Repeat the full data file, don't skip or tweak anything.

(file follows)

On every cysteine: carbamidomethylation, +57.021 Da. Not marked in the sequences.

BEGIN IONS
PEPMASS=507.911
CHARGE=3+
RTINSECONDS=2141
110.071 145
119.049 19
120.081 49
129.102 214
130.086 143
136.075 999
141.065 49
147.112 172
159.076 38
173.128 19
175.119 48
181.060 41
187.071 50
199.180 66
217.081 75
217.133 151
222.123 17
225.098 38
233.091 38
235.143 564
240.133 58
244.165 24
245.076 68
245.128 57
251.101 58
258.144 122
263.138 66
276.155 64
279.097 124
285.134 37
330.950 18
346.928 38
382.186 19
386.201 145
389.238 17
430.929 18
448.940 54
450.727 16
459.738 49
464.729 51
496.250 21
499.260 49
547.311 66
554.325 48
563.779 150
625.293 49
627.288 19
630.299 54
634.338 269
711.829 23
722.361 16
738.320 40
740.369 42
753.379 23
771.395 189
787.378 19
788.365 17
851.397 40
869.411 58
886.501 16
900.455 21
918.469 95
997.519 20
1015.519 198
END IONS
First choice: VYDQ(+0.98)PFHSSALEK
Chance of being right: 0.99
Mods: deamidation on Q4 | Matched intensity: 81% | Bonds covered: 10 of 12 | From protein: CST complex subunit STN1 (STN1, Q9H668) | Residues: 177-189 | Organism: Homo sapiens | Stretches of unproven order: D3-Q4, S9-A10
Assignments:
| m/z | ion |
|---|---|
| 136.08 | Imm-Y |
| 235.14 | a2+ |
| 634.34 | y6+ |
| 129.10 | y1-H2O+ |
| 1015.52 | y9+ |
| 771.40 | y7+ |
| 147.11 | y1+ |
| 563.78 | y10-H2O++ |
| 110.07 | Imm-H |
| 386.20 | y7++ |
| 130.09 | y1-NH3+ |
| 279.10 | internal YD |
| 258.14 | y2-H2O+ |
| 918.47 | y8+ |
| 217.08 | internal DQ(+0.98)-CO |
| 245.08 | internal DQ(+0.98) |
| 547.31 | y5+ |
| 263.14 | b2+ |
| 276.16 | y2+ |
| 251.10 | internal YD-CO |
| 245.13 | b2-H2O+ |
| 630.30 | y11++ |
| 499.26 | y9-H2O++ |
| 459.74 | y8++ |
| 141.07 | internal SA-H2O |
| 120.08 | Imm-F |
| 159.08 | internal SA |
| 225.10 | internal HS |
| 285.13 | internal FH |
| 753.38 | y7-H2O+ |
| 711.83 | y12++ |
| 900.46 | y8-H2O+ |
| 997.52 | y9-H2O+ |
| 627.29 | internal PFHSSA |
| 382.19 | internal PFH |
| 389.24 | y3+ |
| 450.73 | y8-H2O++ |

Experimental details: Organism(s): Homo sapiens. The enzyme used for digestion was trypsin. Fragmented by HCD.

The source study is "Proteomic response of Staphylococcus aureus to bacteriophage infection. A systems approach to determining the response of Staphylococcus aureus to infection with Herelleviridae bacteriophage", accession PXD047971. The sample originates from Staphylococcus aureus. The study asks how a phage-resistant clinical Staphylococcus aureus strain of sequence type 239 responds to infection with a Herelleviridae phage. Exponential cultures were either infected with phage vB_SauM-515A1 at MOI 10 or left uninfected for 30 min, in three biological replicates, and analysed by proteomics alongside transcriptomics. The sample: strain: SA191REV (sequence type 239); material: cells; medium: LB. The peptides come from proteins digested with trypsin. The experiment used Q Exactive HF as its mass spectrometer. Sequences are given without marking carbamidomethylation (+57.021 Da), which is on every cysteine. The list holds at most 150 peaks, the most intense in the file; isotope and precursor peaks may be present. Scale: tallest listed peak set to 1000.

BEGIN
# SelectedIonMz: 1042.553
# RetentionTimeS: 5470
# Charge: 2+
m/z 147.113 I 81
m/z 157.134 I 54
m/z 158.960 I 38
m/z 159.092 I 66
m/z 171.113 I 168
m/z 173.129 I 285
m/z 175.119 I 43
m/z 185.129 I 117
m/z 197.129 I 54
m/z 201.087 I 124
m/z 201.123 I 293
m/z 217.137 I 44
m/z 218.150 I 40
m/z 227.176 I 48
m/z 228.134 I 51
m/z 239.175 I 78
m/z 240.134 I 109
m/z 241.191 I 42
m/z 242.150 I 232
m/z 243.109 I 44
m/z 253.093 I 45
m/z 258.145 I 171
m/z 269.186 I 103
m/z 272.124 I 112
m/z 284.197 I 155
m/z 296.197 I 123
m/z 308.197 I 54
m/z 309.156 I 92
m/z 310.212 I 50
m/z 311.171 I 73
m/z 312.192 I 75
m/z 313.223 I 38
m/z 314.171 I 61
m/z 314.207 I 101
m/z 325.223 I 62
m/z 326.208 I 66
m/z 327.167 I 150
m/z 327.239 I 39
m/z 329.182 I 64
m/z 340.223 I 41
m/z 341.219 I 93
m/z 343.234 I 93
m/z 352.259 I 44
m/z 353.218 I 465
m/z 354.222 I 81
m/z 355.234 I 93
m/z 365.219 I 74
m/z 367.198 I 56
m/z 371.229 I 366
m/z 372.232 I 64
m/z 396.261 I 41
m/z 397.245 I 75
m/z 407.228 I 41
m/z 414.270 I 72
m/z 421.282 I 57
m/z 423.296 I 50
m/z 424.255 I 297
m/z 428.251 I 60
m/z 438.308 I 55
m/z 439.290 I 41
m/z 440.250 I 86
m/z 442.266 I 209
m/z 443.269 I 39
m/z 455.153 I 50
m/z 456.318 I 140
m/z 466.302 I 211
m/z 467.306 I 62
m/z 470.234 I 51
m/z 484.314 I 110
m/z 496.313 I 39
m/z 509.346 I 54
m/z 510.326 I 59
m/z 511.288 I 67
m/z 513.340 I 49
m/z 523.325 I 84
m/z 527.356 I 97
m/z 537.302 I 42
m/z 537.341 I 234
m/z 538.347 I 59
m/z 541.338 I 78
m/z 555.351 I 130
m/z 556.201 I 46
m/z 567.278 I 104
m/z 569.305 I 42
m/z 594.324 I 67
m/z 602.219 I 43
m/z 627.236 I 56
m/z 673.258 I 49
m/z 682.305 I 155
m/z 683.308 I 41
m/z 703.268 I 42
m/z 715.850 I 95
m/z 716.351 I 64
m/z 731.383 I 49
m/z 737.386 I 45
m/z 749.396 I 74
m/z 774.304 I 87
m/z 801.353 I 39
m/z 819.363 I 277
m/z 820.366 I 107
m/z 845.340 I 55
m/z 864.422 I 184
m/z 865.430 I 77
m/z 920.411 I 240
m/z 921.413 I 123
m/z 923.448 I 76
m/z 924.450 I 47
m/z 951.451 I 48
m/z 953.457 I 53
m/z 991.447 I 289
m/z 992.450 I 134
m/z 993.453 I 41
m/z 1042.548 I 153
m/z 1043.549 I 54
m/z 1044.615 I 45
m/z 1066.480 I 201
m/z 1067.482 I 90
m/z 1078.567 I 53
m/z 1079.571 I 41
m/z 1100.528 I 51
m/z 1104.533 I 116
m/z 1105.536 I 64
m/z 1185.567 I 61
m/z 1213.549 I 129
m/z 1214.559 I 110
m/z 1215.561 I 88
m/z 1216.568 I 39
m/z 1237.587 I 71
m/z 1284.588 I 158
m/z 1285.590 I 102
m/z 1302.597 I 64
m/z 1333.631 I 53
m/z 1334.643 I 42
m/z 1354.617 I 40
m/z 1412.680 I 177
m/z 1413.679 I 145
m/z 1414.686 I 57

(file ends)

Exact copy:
On every cysteine: carbamidomethylation, +57.021 Da. Not marked in the sequences.

BEGIN IONS
PEPMASS=507.911
CHARGE=3+
RTINSECONDS=2141
110.071 145
119.049 19
120.081 49
129.102 214
130.086 143
136.075 999
141.065 49
147.112 172
159.076 38
173.128 19
175.119 48
181.060 41
187.071 50
199.180 66
217.081 75
217.133 151
222.123 17
225.098 38
233.091 38
235.143 564
240.133 58
244.165 24
245.076 68
245.128 57
251.101 58
258.144 122
263.138 66
276.155 64
279.097 124
285.134 37
330.950 18
346.928 38
382.186 19
386.201 145
389.238 17
430.929 18
448.940 54
450.727 16
459.738 49
464.729 51
496.250 21
499.260 49
547.311 66
554.325 48
563.779 150
625.293 49
627.288 19
630.299 54
634.338 269
711.829 23
722.361 16
738.320 40
740.369 42
753.379 23
771.395 189
787.378 19
788.365 17
851.397 40
869.411 58
886.501 16
900.455 21
918.469 95
997.519 20
1015.519 198
END IONS
First choice: VYDQ(+0.98)PFHSSALEK
Chance of being right: 0.99
Mods: deamidation on Q4 | Matched intensity: 81% | Bonds covered: 10 of 12 | From protein: CST complex subunit STN1 (STN1, Q9H668) | Residues: 177-189 | Organism: Homo sapiens | Stretches of unproven order: D3-Q4, S9-A10
Assignments:
| m/z | ion |
|---|---|
| 136.08 | Imm-Y |
| 235.14 | a2+ |
| 634.34 | y6+ |
| 129.10 | y1-H2O+ |
| 1015.52 | y9+ |
| 771.40 | y7+ |
| 147.11 | y1+ |
| 563.78 | y10-H2O++ |
| 110.07 | Imm-H |
| 386.20 | y7++ |
| 130.09 | y1-NH3+ |
| 279.10 | internal YD |
| 258.14 | y2-H2O+ |
| 918.47 | y8+ |
| 217.08 | internal DQ(+0.98)-CO |
| 245.08 | internal DQ(+0.98) |
| 547.31 | y5+ |
| 263.14 | b2+ |
| 276.16 | y2+ |
| 251.10 | internal YD-CO |
| 245.13 | b2-H2O+ |
| 630.30 | y11++ |
| 499.26 | y9-H2O++ |
| 459.74 | y8++ |
| 141.07 | internal SA-H2O |
| 120.08 | Imm-F |
| 159.08 | internal SA |
| 225.10 | internal HS |
| 285.13 | internal FH |
| 753.38 | y7-H2O+ |
| 711.83 | y12++ |
| 900.46 | y8-H2O+ |
| 997.52 | y9-H2O+ |
| 627.29 | internal PFHSSA |
| 382.19 | internal PFH |
| 389.24 | y3+ |
| 450.73 | y8-H2O++ |

Experimental details: Organism(s): Homo sapiens. The enzyme used for digestion was trypsin. Fragmented by HCD.

The source study is "Proteomic response of Staphylococcus aureus to bacteriophage infection. A systems approach to determining the response of Staphylococcus aureus to infection with Herelleviridae bacteriophage", accession PXD047971. The sample originates from Staphylococcus aureus. The study asks how a phage-resistant clinical Staphylococcus aureus strain of sequence type 239 responds to infection with a Herelleviridae phage. Exponential cultures were either infected with phage vB_SauM-515A1 at MOI 10 or left uninfected for 30 min, in three biological replicates, and analysed by proteomics alongside transcriptomics. The sample: strain: SA191REV (sequence type 239); material: cells; medium: LB. The peptides come from proteins digested with trypsin. The experiment used Q Exactive HF as its mass spectrometer. Sequences are given without marking carbamidomethylation (+57.021 Da), which is on every cysteine. The list holds at most 150 peaks, the most intense in the file; isotope and precursor peaks may be present. Scale: tallest listed peak set to 1000.

BEGIN
# SelectedIonMz: 1042.553
# RetentionTimeS: 5470
# Charge: 2+
m/z 147.113 I 81
m/z 157.134 I 54
m/z 158.960 I 38
m/z 159.092 I 66
m/z 171.113 I 168
m/z 173.129 I 285
m/z 175.119 I 43
m/z 185.129 I 117
m/z 197.129 I 54
m/z 201.087 I 124
m/z 201.123 I 293
m/z 217.137 I 44
m/z 218.150 I 40
m/z 227.176 I 48
m/z 228.134 I 51
m/z 239.175 I 78
m/z 240.134 I 109
m/z 241.191 I 42
m/z 242.150 I 232
m/z 243.109 I 44
m/z 253.093 I 45
m/z 258.145 I 171
m/z 269.186 I 103
m/z 272.124 I 112
m/z 284.197 I 155
m/z 296.197 I 123
m/z 308.197 I 54
m/z 309.156 I 92
m/z 310.212 I 50
m/z 311.171 I 73
m/z 312.192 I 75
m/z 313.223 I 38
m/z 314.171 I 61
m/z 314.207 I 101
m/z 325.223 I 62
m/z 326.208 I 66
m/z 327.167 I 150
m/z 327.239 I 39
m/z 329.182 I 64
m/z 340.223 I 41
m/z 341.219 I 93
m/z 343.234 I 93
m/z 352.259 I 44
m/z 353.218 I 465
m/z 354.222 I 81
m/z 355.234 I 93
m/z 365.219 I 74
m/z 367.198 I 56
m/z 371.229 I 366
m/z 372.232 I 64
m/z 396.261 I 41
m/z 397.245 I 75
m/z 407.228 I 41
m/z 414.270 I 72
m/z 421.282 I 57
m/z 423.296 I 50
m/z 424.255 I 297
m/z 428.251 I 60
m/z 438.308 I 55
m/z 439.290 I 41
m/z 440.250 I 86
m/z 442.266 I 209
m/z 443.269 I 39
m/z 455.153 I 50
m/z 456.318 I 140
m/z 466.302 I 211
m/z 467.306 I 62
m/z 470.234 I 51
m/z 484.314 I 110
m/z 496.313 I 39
m/z 509.346 I 54
m/z 510.326 I 59
m/z 511.288 I 67
m/z 513.340 I 49
m/z 523.325 I 84
m/z 527.356 I 97
m/z 537.302 I 42
m/z 537.341 I 234
m/z 538.347 I 59
m/z 541.338 I 78
m/z 555.351 I 130
m/z 556.201 I 46
m/z 567.278 I 104
m/z 569.305 I 42
m/z 594.324 I 67
m/z 602.219 I 43
m/z 627.236 I 56
m/z 673.258 I 49
m/z 682.305 I 155
m/z 683.308 I 41
m/z 703.268 I 42
m/z 715.850 I 95
m/z 716.351 I 64
m/z 731.383 I 49
m/z 737.386 I 45
m/z 749.396 I 74
m/z 774.304 I 87
m/z 801.353 I 39
m/z 819.363 I 277
m/z 820.366 I 107
m/z 845.340 I 55
m/z 864.422 I 184
m/z 865.430 I 77
m/z 920.411 I 240
m/z 921.413 I 123
m/z 923.448 I 76
m/z 924.450 I 47
m/z 951.451 I 48
m/z 953.457 I 53
m/z 991.447 I 289
m/z 992.450 I 134
m/z 993.453 I 41
m/z 1042.548 I 153
m/z 1043.549 I 54
m/z 1044.615 I 45
m/z 1066.480 I 201
m/z 1067.482 I 90
m/z 1078.567 I 53
m/z 1079.571 I 41
m/z 1100.528 I 51
m/z 1104.533 I 116
m/z 1105.536 I 64
m/z 1185.567 I 61
m/z 1213.549 I 129
m/z 1214.559 I 110
m/z 1215.561 I 88
m/z 1216.568 I 39
m/z 1237.587 I 71
m/z 1284.588 I 158
m/z 1285.590 I 102
m/z 1302.597 I 64
m/z 1333.631 I 53
m/z 1334.643 I 42
m/z 1354.617 I 40
m/z 1412.680 I 177
m/z 1413.679 I 145
m/z 1414.686 I 57